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Country of the Pointed Firs and Selected Short Fiction (Barnes & Noble Classics Series) 4 out of 5 based on 0 ratings. 8 reviews.
JBreedlove on LibraryThing 16 days ago
Jewett wrote this book as an homage to a by-gone day. Rural coastal Maine. A time after the Civil war. Very descriptive and occassionally insightful it is more than just a period piece or local flavor writing. The seleted writings were not as good.
writestuff on LibraryThing 16 days ago
Sarah Orne Jewett published her best known novel, The Country of the Pointed Firs, in 1896 - first in a serialized version for the Atlantic Monthly, and later in book form by Houghton Mifflin. It was an instant success. After reading this wonderful novella, I can plainly see why.The narrator of the story remains unnamed, but through her we are introduced to an endearing cast of characters who reside in the fictional seaside town of Dunnet Landing, Maine. Arriving in early summer, the narrator lodges with the central character - Mrs. Almira Todd - and spends the long, warm days writing and getting to know Dunnet's people and environs. She visits the surrounding islands, attends a joyous family reunion, and has tea with a local fisherman. The story ends with the narrator bidding farewell before boarding a boat bound for her home in London.Having spent many years on the coast of Maine, I found myself smiling, nodding, and laughing at the accuracy of Jewett's dialog and characterizations."There was good singers there; yes, there was excellent singers," she agreed heartily, putting down her teacup, "but I chanced to drift alongside Mis' Peter Bowden o' Great Bay, an' I couldn't help think' if she was as far out o' town as she was out o tune, she wouldn't get back in a day."-From The Country of the Pointed Firs, page 99-"You can never tell beforehand how it's goin' to be, and 't ain't worth while to wear a day all out before it comes." -From The Country of the Pointed Firs, page 76-When the narrator writes:I had suddenly left the forbidding coast and come into a smooth little harbor of friendship (page 102), the reader finds herself nodding in agreement. From Captain Littlepage with his outrageous stories of Arctic travels, to Elijah Tilley pining eight years for his dead wife, to elderly Mrs. Blackett and her daughter, the effervescent herbalist in the guise of Almira Todd - Jewett's characters come to feel like old and dear friends.Rich with setting, the novel places the reader on the rocky Maine coast with the sting of salt in the air and the dark green firs thrusting into an azure sky. It is a book meant to be read slowly while sipping tea and gently rocking on an old farmhouse porch. When the narrator writes: At last I had to say good-by to all my Dunnet Landing Friends, and my homelike place in the little house... (page 111), the reader will wish the summer were longer.This is a book that will stay on my bookshelf forever and grow dogeared and ragged from re-reading.Highly recommended.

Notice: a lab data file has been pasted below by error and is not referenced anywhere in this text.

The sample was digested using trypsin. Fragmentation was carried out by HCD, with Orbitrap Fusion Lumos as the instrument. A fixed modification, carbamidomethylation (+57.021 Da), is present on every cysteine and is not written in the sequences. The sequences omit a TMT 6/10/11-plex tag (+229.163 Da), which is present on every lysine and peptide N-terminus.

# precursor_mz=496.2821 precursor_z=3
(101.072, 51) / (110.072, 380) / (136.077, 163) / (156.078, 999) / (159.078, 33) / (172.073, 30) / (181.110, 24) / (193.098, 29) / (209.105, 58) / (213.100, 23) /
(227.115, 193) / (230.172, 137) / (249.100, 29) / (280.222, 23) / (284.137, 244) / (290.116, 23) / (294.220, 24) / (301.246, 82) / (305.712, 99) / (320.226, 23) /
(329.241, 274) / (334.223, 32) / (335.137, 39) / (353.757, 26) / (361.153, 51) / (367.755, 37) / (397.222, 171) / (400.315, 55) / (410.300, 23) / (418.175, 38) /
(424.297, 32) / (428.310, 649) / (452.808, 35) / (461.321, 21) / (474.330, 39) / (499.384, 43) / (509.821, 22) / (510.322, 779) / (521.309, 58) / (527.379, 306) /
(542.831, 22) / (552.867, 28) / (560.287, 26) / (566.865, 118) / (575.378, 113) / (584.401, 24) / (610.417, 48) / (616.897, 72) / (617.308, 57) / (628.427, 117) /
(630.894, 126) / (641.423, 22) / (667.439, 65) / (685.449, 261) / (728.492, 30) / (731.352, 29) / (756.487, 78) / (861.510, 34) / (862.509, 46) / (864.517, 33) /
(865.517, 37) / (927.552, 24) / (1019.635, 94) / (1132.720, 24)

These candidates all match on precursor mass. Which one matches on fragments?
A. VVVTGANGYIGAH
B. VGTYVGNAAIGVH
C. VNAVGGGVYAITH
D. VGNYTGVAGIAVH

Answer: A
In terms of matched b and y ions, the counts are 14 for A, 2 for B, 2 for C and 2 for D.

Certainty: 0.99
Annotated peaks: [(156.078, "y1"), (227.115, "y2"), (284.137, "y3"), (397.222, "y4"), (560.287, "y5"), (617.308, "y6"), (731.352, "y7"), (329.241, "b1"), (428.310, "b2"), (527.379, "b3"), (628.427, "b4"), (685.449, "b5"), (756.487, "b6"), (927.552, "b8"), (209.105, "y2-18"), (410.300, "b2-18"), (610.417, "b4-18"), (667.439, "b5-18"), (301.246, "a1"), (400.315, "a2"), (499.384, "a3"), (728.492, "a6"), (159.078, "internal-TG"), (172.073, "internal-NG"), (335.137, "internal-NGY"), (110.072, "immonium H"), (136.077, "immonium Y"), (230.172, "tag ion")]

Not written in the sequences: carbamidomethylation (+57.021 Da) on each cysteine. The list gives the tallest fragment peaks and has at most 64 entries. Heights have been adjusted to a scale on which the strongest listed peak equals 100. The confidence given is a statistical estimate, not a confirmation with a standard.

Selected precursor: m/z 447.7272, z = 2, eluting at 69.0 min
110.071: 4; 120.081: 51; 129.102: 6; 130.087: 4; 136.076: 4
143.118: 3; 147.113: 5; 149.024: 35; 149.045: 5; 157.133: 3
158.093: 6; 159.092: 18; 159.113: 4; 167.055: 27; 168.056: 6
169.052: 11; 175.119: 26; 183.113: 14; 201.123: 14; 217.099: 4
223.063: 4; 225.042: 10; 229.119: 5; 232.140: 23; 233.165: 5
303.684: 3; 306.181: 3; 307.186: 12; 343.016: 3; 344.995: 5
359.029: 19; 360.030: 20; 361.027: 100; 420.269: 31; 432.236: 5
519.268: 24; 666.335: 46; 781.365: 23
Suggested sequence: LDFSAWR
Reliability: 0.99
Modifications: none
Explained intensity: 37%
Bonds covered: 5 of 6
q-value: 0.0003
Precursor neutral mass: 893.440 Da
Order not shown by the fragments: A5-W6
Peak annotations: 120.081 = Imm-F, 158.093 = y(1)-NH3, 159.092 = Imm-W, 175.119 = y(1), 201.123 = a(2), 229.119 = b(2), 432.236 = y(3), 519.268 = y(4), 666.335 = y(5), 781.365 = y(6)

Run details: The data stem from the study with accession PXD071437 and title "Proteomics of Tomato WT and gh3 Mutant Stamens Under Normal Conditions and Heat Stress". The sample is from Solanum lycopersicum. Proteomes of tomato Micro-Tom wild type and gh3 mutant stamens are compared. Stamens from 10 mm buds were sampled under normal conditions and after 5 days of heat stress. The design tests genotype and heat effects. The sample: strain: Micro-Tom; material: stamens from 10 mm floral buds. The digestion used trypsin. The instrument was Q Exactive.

Anonymous More than 1 year ago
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Anonymous More than 1 year ago
Takes you back to another time--a great way to escape today's chaos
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Anonymous More than 1 year ago
The sample is just the preface giving the life of the author, doesn't give you an actual sample of the book.